Black box data recorders present potential for invasion of privacy, incomplete picture of accidents
Science fiction is turning into reality with the installation of event data recorders, better known as “black boxes,” in cars.
These black boxes are very similar to the ones found on airplanes. According to the U.S. Department of Transportation’s National Highway Traffic Safety Administration, these devices are going to be used to record safety-related data before and after a motor-vehicle crash.
According to NHTSA, about 96 percent of 2013 passenger cars and light-duty vehicles are already equipped with black boxes.
The ambiguity of the NHTSA’s proposed rule mandating the installation of these devices in all automobiles and light trucks by 2014 makes this a scary advancement in technology.
More concrete guidelines are needed to explain how these black boxes will function in order to make sure a driver’s privacy is not completely disregarded.
Even though, according to NHTSA, the event data recorders, or EDRs, do not collect any personal information, record conversation or run continuously, the Electronic Frontier Foundation stated that accelerator pedal position, brake pedal position, whether the seat belt is connected and other related details can be monitored by the black boxes.
The foundation is concerned that NHTSA does not really outline the amount or limit on the type of data that will be gathered.
Another problem is the frequency of data extraction and storage. If everyone’s data is compiled into one big database, there is no guarantee that this information will not be misused.
The data collected from the black box, along with other connected features in a vehicle, like your GPS or OnStar account, is recorded and can be sold by companies. In late 2011, General Motors attempted to change the customer agreement so it could sell the information obtained from the OnStar accounts of both current and former customers.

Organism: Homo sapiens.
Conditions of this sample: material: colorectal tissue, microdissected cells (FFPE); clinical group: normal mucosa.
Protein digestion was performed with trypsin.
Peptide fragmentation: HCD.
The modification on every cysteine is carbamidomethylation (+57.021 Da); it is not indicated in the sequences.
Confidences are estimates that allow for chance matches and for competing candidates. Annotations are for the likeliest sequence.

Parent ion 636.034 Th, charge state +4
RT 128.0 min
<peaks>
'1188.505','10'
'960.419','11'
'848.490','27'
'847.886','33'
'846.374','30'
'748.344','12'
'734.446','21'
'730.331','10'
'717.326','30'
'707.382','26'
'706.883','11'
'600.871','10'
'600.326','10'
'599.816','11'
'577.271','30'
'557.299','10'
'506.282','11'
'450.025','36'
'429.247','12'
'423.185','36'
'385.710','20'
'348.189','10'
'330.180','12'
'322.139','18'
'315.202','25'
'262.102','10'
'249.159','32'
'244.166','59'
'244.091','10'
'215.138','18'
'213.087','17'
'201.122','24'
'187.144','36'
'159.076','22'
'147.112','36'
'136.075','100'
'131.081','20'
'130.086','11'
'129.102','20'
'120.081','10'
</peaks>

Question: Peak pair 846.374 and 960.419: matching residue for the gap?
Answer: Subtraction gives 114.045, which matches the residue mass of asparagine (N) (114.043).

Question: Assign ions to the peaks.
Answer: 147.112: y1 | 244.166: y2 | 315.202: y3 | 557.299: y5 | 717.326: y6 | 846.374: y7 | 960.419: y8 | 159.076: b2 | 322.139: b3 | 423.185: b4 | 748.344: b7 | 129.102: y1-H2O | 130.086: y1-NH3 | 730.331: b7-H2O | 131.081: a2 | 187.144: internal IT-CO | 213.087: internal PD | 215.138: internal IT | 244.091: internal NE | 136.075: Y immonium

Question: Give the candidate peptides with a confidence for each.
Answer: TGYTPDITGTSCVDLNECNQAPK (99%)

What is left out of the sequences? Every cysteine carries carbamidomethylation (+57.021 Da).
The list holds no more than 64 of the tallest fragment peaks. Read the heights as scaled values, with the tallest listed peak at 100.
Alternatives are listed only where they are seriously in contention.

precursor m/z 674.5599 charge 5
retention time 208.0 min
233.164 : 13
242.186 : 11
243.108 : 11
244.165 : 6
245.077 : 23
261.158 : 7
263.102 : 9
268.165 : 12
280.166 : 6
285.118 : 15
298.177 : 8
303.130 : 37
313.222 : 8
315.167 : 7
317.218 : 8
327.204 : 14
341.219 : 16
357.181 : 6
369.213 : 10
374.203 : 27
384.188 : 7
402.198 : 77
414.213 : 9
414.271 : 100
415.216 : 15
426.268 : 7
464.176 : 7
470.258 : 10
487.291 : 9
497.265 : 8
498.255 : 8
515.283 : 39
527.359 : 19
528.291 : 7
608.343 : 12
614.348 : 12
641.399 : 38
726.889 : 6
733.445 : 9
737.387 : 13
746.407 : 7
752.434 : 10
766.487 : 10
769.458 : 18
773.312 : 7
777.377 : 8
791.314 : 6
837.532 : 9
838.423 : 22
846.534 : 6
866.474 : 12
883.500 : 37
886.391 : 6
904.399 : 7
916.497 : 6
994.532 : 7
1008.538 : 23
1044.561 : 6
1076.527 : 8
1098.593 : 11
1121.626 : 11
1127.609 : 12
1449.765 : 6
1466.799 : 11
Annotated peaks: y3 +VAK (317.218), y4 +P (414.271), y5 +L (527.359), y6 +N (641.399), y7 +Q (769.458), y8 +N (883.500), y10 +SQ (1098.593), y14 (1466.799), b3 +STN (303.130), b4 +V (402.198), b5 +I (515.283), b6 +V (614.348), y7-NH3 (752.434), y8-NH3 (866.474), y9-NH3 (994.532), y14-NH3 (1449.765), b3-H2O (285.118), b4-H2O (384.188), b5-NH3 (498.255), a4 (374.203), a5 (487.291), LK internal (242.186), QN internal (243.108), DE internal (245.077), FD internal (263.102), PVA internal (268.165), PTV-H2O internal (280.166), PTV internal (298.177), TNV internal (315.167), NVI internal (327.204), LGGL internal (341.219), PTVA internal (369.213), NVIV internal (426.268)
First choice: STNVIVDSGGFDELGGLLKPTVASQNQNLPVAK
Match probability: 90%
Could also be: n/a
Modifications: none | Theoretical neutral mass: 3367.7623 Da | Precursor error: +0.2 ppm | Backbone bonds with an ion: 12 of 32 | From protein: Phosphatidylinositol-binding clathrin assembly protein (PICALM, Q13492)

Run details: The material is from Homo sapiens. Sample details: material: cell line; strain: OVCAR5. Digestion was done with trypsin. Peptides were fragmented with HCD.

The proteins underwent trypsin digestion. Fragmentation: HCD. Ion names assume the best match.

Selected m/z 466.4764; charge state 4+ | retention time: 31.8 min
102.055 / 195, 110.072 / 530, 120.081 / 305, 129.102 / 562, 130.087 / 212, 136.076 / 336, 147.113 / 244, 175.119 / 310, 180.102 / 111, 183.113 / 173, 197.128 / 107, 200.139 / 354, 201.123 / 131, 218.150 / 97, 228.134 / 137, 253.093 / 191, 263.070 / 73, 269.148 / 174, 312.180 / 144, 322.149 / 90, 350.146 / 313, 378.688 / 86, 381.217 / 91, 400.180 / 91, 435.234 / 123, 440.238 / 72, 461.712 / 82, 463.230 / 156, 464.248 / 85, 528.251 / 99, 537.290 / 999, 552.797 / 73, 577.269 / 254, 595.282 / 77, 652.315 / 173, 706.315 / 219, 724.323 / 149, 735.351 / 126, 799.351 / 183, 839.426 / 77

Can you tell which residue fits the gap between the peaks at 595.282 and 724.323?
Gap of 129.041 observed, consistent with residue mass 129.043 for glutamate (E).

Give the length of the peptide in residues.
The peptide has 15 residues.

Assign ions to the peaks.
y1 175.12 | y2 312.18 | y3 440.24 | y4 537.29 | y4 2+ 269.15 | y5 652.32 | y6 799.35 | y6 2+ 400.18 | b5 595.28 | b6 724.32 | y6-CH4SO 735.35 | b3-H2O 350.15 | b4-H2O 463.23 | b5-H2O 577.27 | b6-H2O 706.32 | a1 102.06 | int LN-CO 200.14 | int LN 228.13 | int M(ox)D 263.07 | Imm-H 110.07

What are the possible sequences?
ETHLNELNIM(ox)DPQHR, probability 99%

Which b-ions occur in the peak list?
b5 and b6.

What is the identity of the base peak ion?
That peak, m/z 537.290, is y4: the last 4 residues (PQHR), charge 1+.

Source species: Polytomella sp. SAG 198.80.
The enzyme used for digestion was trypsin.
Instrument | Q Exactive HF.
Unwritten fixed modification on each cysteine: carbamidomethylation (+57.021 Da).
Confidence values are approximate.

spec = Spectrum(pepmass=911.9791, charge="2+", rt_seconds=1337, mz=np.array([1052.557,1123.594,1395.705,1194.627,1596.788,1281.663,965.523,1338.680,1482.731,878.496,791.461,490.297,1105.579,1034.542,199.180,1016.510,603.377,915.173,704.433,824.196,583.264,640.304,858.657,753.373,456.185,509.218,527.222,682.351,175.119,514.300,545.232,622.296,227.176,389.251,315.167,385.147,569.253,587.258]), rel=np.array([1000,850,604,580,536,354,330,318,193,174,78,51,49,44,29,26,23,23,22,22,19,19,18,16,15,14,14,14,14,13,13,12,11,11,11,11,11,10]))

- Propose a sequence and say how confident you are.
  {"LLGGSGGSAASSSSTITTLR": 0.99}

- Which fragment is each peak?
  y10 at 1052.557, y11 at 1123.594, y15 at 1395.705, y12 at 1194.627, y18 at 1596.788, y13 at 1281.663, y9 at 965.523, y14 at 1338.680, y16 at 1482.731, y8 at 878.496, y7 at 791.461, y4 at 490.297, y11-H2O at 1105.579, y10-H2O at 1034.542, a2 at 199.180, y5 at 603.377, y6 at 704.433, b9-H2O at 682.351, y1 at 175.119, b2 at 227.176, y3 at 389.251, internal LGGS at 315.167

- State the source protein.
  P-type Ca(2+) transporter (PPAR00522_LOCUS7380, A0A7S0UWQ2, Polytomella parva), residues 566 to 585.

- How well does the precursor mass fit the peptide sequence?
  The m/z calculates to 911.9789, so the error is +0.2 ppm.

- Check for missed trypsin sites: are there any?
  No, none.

Furthermore, by 2017, more than 60 percent of new cars produced worldwide are expected to have “connected capabilities,” according to ABI Research, up from 11.4 percent from last year.
Some people see EDR-type devices as a great advancement that could allow for better safety recalls and crash assessments. But with an abundance of information comes the potential for corruption and its misuse.
Black boxes are increasingly being used by attorneys in car-related court cases, according to USA Today.
“It’s far more reliable than eyewitness accounts,” says Wolfgang Mueller, a Berkley, Mich., plaintiff lawyer and former Chrysler engineer. “It’s hard for the carmakers to dispute their own data,” in an interview with USA Today.
But while these boxes can monitor technical information, they can’t fully convey the situation the driver was in. Data from black boxes creates an incomplete picture that will be misused by attorneys more frequently as the number of black boxes in cars increases.
While these EDRs could allow us to better develop safety measures in cars, there comes a point where people need to get disconnected and say no to being monitored.
—Razanne Chatila is a journalism sophomore. She can be reached at firstname.lastname@example.org, or on Twitter via @Razanne92